Does having a lot of scenes slow a game down?

As I continue modelling my grandmother’s house as modelling practice for a game I’m planning, it becomes more and more apparent that a big scene = a slow game. So I’m reminded of Super Mario 64, the inside of the castle is made up of several different maps and the outside is one of its own too.
So I want to split the three floors into different scenes. I know that increases the size of the game, but it will slow down my game by having several different scenes or just increase the size?

As far as I know, it will just increase the filesize. I have a game with well over 100 scenes and the game hasn’t lost any frames as a result.

You could try splitting each room in the house into many different objects and temporarily removing/hiding the ones you can’t see from your current position.

Could you explain what you mean by that?

He means using dynamic loading, it can be done in python with the libload function or it can be done with logic bricks, to an extent. If the objects are near, make them visible. If the objects are far/behind a wall, make them invisible. Search the forum for libload and dynamic loading :slight_smile: I can’t link as I’m on my phone. Hope I helped.

I believe that Libload is more-so used for dynamically loading objects in that can’t be placed before the game, like an open-world game would have (the buildings, for example, would be LibLoad-ed in, though I’m not sure of the exact benefits of doing so over simply placing them or adding them in-game through an actuator or addObject() function call). For your purposes, placing the different sections in the same scene and hiding / revealing them should work.

You know, on one of my earlier projects, I would have a different scene for each room of the game, essentially. The way I’m doing it now in my current project, though, is to put every section of the game (so far) in the same scene, and just space them out. For example, the ‘Park’ map and the ‘Plaza’ map are really in the same scene, but probably around 40 Blender Units away from each other. Since they’re so far away from the camera, frustum culling automatically hides them when necessary, and they show up when necessary as well. The camera’s always top-down in this example, though, so that probably wouldn’t work for 3D games, like Super Mario 64. In this case, you might want to try hiding and showing the maps.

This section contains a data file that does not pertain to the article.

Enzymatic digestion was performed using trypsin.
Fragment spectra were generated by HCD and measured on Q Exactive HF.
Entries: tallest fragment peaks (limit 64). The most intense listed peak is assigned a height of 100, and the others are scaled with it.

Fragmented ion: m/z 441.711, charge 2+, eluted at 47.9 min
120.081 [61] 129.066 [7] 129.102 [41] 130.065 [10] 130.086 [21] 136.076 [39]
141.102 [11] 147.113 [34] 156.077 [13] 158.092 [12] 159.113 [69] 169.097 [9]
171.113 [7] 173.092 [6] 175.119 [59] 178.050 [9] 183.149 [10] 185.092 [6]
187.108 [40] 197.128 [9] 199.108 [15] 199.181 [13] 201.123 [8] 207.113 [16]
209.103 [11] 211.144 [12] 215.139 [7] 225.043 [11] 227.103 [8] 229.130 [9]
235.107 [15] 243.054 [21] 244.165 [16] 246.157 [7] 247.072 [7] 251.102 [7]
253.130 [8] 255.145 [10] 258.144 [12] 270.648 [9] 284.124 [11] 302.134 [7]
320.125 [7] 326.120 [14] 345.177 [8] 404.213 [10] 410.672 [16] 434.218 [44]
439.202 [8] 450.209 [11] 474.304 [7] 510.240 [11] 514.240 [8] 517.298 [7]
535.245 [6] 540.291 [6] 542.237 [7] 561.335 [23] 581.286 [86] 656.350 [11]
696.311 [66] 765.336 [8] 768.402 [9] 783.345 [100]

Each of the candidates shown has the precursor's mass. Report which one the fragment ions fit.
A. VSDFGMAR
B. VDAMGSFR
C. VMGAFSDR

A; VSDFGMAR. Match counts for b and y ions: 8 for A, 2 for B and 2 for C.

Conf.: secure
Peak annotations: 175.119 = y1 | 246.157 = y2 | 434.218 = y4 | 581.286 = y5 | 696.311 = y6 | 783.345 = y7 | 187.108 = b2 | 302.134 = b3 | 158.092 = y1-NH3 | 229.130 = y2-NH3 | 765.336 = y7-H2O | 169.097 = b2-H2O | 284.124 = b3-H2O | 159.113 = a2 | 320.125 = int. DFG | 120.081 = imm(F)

One thing that you would need to be aware of is that putting enemies or other such calculating objects in the same scene would slow the game down, as they would always be executing their script (of course, you can optimize the script by turning down the frequency of the objects’ calculations unless you’re in the same area as them, for example).

Does having a lot of scenes slow a game down?

Yes and no

Yes: parallel running scenes (overlay and background scenes).

No: sequential executed scenes (set scene).